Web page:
For the second comparison, we adopt the estimation stability concept of [33]. To this end, we split the data into v equal subsets of scans and compute the corresponding adjacency matrices A ̂ 1 , , A ̂ v . We then compute

ES v 1 1 v k = 1 v | | | A ̂ k 1 v l = 1 v A ̂ l | | | F 2 | | | 1 v m = 1 v A ̂ m | | | F 2 ,

where |||⋅|||F is the Frobenius norm. This definition of ES v corresponds to [33, Page 1491], other than our definition is one minus the original one and [33]’s regression accuracy is replaced by a graph recovery accuracy here. Compare also to [34, Page 473]. We finally average ES v over all patients.

The values of GA, ES2, ES5, and ES10 are summarized in Table 2. (The sample sizes in the split data are not sufficiently large for the comparison of THR.) Note that for both GA and ES, large values mean high stability. Thus, SI is consistently the most stable method, suggesting that it can integrate additional knowledge effectively and make graph estimation more reproducible.

Table 2:

SI has higher stability on the fMRI data set than standard methods.

Method GA ES2 ES5 ES10
SI 0.62 0.75 0.39 0.02
MB 0.42 0.53 −0.27 −1.43
GLASSO 0.55 0.69 0.13 −0.59

We have shown that SI can outperform standard methods when additional knowledge is available, can improve stability of graph estimation, is supported by theory, and has a Bayesian interpretation that matches our biological understanding while still being computationally convenient.

5.3 Results for brain connectivity

Having confirmed our approach’s potential, we can now analyze the fMRI data on Alzheimer’s disease. We compare our method with existing techniques and then work out the differences between brain connectivity networks of AD patients and normal aging subjects. For the latter task, we particularly focus on 42 regions of interest (ROI) for AD that have been identified in the literature [35], [36]. These regions are located in the frontal lobe, parietal lobe, occipital lobe, and temporal lobe. We provide evidence for three main claims: (1) connections are significantly more likely within the lobes than between the lobes; (2) AD and NC differ mainly in their intra-lobe connections; (3) the connectivities of AD and NC differ from each other significantly within each of the four lobes. These insights could not be derived from competing methods.

Figure 6: 
Contrast of average brain graphs between the AD and NC groups within the 42 ROI. The graph indicates that the contrasts between the groups are located mainly within the lobes and that the graphs of AD and NC indeed differ considerably from each other within the lobes.

Figure 6:

Contrast of average brain graphs between the AD and NC groups within the 42 ROI. The graph indicates that the contrasts between the groups are located mainly within the lobes and that the graphs of AD and NC indeed differ considerably from each other within the lobes.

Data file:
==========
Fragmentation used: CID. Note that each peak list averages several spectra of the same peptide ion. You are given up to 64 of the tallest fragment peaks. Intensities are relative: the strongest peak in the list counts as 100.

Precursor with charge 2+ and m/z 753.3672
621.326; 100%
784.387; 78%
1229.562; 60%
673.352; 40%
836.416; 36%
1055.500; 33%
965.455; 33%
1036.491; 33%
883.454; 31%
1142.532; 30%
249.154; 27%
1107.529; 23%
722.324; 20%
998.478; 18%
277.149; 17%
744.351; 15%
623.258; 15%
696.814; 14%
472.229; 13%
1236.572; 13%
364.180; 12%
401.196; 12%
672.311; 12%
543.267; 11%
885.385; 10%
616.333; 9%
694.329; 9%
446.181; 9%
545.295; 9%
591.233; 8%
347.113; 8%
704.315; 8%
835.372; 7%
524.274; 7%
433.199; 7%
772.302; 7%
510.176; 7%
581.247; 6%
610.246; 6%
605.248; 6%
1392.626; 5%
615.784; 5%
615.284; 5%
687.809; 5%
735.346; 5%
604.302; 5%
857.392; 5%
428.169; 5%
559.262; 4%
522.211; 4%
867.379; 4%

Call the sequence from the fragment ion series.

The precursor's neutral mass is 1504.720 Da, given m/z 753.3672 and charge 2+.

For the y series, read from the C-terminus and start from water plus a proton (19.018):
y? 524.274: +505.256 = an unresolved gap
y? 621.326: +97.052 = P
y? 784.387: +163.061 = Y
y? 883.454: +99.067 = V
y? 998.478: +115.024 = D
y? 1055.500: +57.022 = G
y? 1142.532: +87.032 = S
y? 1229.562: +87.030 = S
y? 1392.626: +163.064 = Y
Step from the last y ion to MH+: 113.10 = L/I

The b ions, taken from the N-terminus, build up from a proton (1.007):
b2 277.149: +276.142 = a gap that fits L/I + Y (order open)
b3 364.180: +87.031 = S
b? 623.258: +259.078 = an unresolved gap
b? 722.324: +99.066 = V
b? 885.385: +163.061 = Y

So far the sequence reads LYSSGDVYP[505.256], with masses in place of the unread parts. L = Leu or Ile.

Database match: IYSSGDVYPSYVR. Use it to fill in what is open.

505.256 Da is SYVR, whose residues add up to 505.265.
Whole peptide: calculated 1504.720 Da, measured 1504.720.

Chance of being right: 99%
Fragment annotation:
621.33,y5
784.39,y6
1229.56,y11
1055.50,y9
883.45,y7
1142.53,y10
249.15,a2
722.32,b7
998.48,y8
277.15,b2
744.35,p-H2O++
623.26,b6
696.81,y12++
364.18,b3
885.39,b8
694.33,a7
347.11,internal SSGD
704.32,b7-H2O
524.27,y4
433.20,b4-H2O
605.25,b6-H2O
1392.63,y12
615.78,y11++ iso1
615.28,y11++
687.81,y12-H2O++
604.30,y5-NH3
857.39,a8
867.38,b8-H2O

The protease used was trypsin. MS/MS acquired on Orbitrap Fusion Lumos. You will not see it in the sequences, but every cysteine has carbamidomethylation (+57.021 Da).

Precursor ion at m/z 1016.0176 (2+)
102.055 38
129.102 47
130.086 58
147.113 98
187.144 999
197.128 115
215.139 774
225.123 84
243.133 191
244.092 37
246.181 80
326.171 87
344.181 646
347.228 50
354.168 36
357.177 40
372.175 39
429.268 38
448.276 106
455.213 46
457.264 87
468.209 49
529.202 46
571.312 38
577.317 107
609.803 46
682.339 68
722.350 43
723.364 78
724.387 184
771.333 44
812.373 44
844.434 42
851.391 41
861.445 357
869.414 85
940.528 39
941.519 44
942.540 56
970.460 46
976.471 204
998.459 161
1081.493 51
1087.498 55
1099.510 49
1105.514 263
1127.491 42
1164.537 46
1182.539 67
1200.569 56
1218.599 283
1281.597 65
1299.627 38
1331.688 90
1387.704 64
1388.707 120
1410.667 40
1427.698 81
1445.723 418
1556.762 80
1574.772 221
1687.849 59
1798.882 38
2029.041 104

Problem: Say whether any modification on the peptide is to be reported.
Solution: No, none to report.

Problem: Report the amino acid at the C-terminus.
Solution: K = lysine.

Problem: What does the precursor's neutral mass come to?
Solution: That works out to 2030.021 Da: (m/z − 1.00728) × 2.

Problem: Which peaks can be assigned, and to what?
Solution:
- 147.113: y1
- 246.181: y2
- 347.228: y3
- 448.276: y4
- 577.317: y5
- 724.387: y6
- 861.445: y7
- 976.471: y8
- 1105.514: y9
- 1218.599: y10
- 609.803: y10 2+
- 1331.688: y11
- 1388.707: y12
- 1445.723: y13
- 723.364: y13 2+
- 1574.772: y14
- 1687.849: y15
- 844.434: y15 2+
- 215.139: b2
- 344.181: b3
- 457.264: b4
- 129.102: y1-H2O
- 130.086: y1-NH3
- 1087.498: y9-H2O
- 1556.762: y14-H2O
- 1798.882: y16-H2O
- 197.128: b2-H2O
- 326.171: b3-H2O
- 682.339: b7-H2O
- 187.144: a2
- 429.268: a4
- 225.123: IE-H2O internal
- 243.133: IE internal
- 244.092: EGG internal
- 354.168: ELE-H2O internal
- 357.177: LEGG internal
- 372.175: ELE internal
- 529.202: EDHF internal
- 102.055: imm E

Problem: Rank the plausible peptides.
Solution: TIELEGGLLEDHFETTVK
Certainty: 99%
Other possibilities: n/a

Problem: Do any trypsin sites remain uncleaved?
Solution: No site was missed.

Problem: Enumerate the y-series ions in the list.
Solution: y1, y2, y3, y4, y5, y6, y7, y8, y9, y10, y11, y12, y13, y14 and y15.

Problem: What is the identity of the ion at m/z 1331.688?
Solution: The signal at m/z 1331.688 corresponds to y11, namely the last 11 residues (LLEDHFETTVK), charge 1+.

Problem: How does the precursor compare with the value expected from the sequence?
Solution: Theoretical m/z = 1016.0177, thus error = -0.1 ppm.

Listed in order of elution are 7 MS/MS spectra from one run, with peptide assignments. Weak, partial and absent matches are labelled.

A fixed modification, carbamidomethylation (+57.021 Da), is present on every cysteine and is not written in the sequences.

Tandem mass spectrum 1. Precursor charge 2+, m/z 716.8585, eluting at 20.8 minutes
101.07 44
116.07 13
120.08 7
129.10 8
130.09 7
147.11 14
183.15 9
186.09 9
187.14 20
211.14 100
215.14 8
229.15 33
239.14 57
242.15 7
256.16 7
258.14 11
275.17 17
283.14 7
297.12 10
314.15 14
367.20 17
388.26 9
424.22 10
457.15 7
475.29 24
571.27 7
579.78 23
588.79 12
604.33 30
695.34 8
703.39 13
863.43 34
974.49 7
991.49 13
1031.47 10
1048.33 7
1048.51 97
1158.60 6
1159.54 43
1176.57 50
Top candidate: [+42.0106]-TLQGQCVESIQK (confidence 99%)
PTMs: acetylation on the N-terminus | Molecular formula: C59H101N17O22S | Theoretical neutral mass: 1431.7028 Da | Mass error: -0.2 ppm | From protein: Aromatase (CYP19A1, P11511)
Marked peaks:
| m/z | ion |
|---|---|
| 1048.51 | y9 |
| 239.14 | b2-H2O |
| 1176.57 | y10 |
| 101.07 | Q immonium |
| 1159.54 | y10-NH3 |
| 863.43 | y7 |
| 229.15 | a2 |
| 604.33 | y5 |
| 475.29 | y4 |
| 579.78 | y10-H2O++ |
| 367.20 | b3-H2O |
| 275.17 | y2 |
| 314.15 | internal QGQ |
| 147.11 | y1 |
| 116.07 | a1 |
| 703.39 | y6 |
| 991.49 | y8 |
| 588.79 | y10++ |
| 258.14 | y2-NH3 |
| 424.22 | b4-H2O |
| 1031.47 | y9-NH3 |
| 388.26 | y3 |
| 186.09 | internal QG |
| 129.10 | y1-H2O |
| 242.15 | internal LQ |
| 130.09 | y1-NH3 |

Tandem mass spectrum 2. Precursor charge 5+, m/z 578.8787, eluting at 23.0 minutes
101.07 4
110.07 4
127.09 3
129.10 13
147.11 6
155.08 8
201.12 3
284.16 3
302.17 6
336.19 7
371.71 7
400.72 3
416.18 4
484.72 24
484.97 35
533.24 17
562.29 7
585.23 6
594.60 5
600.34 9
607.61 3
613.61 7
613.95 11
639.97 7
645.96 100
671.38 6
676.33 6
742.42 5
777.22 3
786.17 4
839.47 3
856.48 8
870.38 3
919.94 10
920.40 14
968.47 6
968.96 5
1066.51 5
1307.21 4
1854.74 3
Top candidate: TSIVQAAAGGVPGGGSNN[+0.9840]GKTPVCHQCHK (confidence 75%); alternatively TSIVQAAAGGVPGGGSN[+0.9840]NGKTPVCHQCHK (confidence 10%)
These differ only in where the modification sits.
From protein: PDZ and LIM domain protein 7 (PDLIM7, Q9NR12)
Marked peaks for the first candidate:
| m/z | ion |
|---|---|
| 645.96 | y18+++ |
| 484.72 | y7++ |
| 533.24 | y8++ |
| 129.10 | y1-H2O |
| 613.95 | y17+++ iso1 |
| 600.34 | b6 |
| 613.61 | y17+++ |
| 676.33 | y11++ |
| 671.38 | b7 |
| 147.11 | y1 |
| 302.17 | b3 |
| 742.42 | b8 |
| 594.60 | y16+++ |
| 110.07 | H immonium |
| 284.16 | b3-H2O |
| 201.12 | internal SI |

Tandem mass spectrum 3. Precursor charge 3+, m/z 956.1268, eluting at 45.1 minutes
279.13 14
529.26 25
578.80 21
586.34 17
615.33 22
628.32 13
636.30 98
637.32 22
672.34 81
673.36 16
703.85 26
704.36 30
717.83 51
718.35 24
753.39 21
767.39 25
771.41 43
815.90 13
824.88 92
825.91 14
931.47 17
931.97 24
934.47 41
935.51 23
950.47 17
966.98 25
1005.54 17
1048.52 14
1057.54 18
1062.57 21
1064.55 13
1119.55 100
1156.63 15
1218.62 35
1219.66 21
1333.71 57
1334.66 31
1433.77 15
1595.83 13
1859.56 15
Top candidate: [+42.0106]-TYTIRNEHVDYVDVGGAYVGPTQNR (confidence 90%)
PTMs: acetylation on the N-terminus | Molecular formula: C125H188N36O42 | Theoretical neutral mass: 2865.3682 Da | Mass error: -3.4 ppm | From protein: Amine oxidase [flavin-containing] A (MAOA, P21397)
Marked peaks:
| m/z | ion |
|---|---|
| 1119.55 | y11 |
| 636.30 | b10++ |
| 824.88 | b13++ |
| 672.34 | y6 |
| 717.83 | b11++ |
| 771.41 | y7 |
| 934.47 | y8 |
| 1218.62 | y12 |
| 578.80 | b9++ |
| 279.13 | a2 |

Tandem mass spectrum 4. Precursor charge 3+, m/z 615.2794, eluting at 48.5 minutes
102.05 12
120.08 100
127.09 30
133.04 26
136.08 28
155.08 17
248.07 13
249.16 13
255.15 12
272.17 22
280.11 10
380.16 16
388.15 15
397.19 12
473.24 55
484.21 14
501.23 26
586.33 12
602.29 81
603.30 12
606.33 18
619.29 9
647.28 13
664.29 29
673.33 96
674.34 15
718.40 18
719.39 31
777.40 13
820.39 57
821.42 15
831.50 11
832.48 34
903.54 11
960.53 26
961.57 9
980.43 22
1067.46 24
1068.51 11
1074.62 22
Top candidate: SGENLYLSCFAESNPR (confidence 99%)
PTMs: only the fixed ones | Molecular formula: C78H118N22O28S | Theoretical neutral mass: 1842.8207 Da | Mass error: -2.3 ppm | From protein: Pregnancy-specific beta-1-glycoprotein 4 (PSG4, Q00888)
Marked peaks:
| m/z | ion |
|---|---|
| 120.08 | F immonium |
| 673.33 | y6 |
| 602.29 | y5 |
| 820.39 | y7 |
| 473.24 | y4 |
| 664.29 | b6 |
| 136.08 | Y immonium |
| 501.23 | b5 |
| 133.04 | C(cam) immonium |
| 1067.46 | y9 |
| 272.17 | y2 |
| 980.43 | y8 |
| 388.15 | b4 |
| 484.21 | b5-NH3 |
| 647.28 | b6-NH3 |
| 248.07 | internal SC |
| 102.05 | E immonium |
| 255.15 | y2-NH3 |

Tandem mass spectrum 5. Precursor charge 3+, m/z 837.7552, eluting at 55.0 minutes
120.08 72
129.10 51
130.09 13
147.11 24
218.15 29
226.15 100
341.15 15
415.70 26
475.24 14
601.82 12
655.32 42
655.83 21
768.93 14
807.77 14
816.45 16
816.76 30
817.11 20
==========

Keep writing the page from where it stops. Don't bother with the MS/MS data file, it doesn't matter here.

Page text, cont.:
Figure 7: 
Top panel: average brain graphs from GLASSO within the 42 ROI for the AD and NC group. Bottom panel: contrast of average brain graphs from GLASSO between the AD and NC groups within the 42 ROI. The plots do not exhibit a strong connection with the lobe structure.

Figure 7:

Top panel: average brain graphs from GLASSO within the 42 ROI for the AD and NC group. Bottom panel: contrast of average brain graphs from GLASSO between the AD and NC groups within the 42 ROI. The plots do not exhibit a strong connection with the lobe structure.

To compare methods, graphs for one subject from each of the disease groups are displayed in Figure 3. The graphs are estimated based on all the data available for one subject. Each column in the figure corresponds to one (fixed) subject of the three groups AD, MCI, and NC; each row corresponds to one of the four methods SI, THR, MB, and GLASSO. The plots show anatomical maps, that is, the nodes are positioned according to their 3D coordinates. Edges between close regions (distances in the lower quartile) are colored orange; edges between more remote regions are colored blue. The total number of edges is stated below each map. While showing only one set of graphs per group for illustration, we find two patterns across all subjects: (i) with cross-validation as the most common calibration scheme applied, SI yields the most sparse networks. This finding shows that SI can lead to more manageable models. (ii) SI yields some edges between distant regions, but most edges are between spatially close regions (orange). In strong contrast, the other methods do not exhibit such a preference. This finding confirms our expectations about the four methods, and it shows that the estimates provided by SI are in agreement with the biological rationale.

To highlight contrasts among the study groups, the within-group averages of the estimated adjacency matrices are compared: